Förstagångsfäders upplevelser av föräldrautbildning, förlossning och första året som far

Detta är en avhandling från University of Gothenburg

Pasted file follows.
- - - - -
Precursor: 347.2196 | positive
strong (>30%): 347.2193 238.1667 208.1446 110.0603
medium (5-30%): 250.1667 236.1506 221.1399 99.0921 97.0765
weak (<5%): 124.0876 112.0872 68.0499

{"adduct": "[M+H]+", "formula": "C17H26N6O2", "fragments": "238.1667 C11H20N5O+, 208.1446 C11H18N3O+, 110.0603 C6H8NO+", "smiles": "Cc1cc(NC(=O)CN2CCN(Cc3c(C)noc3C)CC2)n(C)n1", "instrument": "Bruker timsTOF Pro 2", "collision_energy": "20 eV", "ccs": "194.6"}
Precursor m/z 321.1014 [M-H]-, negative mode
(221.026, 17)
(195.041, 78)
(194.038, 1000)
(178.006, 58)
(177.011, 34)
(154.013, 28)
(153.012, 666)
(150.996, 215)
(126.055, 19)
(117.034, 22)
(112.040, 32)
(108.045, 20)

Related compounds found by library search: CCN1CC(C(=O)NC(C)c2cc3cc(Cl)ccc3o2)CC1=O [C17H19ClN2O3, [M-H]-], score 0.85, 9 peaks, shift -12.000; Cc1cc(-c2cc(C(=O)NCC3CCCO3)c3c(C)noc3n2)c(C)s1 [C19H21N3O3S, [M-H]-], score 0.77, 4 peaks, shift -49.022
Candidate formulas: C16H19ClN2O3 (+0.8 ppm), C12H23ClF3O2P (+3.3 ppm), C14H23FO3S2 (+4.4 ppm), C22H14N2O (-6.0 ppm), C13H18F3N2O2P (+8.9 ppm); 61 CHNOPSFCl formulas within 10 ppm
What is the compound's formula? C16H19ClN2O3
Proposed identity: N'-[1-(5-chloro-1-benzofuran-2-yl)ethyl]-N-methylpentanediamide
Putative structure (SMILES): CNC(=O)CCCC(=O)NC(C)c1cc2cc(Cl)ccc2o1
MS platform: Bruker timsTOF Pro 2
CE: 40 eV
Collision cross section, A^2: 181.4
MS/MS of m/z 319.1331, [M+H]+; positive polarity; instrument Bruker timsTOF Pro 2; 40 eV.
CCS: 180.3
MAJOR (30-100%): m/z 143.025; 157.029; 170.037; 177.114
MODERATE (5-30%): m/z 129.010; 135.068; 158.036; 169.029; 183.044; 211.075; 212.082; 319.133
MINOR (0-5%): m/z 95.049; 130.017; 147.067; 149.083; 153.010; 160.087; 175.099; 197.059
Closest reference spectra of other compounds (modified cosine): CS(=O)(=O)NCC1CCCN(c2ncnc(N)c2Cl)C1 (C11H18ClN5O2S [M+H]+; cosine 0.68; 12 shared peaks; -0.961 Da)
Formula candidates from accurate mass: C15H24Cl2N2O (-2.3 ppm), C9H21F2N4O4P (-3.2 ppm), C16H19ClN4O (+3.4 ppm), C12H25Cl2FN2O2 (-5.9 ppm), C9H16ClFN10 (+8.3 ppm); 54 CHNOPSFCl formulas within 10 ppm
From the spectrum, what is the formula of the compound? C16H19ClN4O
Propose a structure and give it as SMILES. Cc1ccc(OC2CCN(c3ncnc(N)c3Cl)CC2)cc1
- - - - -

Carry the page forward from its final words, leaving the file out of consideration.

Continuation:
Sammanfattning: In many western societies, fathers have traditionally assumed the role of breadwinner in the family, leaving responsibilities for parenting to the mother. It was not until the late 20th century that their role as participating and caring fathers evolved, and fathers began to be involved in childbirth and childbirth education. Childbirth education had previously been designed only for the mothers-to-be and was adapted to incorporate the needs of the fathers. The benefit of fathers in the delivery room is important; their participation enhances the future mothers’ well-being and the fathers’ attachment to the child. Recent studies have revealed that fathers experience their participation as positive and exciting, but demanding and requiring support. Since first-time fathers are known to be especially vulnerable, more research focusing on first-time fathers is needed to further investigate their experiences during childbirth education, labour and delivery, and during their first year as fathers, both to identify the fathers’ own needs of support as well as to identify fathers whose needs of support have not been met. The aim of the thesis was to explore first-time fathers’ experiences of childbirth education, childbirth and the first year as father. Studies I –III describe fathers’ experiences of childbirth education (I), childbirth (II) and the first year as a father (III). Study IV reports on the development and validation of an instrument for assessing fathers’ experiences and needs during labour and birth. Method: In studies I -III descriptive phenomenological interview studies with first-time fathers were carried out. In study IV a questionnaire was developed and validated with exploratory factor analysis, multitrait scaling analysis and known group’s analysis. Findings: Study I: The fathers’ experiences’ of childbirth education can be described as ‘childbirth education takes a secondary role while simultaneously creating preparedness for birth and fatherhood’. Study II: The first-time fathers’ experiences’ of childbirth was that it is an interwoven process pendulating between euphoria and agony. Study III: The fathers’ experiences of the first year as father is to place the baby in the centre without giving up one’s self. Study IV: Factor analysis yielded four factors comprising 22 items accounting 48.6% of the variance. The domains found were Worry, Information, Emotional support and Acceptance. Conclusion and implications: In order to provide support it is necessary to develop childbirth education so it better suits both parents. Designing groups for prospective fathers to strengthen their role in the transition to parenthood could be important. First-time fathers’ experience of the woman’s pain, fear of the unknown and the gendered preconceptions of masculine hegemony can be difficult to bear for the father-to-be. To maintain and strengthen childbirth as a mutually shared experience for the couple, the father needs to be recognised and supported both as supporter and as parent-to-be. Midwives and other caregivers have to acknowledge the father as a valued participant with exclusive knowledge of the woman’s needs, but also to be aware of fathers’ needs and the impact of gender aspects. Critical during the first year of fatherhood is that the fathers maintain his own integrity and develop an independent relationship with the child. The assessment instrument adequately taps important aspects of first-time fathers’ experiences of childbirth and may be a useful and sensitive tool for assessing their experiences and needs at labour wards and may be used to help identify fathers in need of extra support and counselling following negative birth experiences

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